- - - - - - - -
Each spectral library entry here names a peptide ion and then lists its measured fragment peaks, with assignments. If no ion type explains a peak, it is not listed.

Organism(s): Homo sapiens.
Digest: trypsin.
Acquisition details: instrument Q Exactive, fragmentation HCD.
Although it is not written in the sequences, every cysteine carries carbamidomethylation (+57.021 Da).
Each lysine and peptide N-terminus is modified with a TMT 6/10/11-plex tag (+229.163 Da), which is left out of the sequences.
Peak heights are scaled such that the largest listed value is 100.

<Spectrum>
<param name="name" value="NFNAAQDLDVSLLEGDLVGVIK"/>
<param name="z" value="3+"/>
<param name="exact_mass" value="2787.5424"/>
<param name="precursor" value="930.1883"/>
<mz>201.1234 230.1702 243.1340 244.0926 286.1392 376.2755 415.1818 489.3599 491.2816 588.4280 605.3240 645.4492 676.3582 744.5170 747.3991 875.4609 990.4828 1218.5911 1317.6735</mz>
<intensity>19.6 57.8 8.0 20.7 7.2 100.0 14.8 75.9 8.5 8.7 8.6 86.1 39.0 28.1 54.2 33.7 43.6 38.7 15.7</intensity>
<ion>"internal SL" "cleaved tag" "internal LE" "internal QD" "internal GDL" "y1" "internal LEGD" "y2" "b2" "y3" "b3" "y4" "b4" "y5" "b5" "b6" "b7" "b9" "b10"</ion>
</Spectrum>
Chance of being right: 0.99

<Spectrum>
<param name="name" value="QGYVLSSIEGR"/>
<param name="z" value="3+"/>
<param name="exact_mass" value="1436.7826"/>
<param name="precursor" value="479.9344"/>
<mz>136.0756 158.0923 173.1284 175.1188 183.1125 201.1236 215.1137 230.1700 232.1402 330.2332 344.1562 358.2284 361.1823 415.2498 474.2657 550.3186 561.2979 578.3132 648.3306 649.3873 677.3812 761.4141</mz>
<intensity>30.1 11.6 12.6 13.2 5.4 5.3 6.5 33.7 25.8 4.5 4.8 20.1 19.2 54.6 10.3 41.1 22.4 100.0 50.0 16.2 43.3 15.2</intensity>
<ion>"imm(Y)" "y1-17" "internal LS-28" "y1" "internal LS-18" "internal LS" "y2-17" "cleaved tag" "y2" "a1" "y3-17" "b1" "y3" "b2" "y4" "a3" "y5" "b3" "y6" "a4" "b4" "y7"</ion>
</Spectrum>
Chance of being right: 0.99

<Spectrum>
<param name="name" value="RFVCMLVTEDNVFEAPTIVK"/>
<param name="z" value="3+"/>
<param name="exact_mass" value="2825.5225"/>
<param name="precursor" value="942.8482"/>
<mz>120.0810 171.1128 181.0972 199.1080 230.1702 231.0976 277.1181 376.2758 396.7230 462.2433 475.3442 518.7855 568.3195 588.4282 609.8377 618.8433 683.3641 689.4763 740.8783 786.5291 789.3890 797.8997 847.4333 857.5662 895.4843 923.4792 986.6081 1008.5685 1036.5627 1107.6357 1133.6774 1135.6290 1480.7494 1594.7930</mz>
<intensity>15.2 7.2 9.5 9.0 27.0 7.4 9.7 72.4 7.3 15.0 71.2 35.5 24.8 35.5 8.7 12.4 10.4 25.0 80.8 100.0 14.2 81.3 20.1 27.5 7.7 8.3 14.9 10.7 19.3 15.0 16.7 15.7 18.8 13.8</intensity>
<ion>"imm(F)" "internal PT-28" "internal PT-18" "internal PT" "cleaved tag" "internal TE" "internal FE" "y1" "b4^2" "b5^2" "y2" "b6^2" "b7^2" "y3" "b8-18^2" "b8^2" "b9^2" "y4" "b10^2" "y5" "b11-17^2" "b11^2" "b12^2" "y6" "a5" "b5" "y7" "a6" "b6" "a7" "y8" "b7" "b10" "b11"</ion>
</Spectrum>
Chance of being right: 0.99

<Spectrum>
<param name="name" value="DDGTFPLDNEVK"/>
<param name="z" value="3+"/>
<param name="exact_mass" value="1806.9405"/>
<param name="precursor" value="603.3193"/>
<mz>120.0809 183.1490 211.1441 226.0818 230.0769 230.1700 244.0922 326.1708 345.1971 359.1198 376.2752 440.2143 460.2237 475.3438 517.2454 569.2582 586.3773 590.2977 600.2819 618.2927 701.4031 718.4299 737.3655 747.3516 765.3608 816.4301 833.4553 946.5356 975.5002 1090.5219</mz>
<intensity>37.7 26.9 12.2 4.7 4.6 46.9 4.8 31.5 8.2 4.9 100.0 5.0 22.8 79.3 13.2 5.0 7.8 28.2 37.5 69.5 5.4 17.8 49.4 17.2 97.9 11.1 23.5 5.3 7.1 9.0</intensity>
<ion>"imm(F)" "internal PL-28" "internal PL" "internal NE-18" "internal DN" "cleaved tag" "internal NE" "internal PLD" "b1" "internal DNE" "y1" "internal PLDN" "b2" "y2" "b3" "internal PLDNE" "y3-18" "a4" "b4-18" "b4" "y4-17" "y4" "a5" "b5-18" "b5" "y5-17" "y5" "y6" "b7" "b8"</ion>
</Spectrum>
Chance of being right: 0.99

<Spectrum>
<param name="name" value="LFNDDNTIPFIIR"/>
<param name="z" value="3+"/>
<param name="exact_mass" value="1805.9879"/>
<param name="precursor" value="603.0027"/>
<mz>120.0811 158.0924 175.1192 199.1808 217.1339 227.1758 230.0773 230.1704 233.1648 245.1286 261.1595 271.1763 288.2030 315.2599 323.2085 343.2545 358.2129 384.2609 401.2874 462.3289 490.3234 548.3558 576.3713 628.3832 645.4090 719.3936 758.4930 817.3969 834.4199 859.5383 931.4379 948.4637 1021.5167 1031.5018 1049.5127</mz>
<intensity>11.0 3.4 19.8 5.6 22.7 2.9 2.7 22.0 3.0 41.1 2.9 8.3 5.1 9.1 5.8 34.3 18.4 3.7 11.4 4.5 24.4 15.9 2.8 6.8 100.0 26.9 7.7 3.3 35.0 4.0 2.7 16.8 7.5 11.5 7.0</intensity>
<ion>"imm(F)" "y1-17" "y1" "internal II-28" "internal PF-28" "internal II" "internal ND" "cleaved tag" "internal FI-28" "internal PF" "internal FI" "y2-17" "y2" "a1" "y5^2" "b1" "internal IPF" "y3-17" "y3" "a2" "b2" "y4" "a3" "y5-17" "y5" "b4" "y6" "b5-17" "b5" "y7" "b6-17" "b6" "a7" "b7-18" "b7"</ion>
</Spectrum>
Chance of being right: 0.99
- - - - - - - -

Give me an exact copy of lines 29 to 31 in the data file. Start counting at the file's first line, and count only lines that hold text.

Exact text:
<param name="name" value="RFVCMLVTEDNVFEAPTIVK"/>
<param name="z" value="3+"/>
<param name="exact_mass" value="2825.5225"/>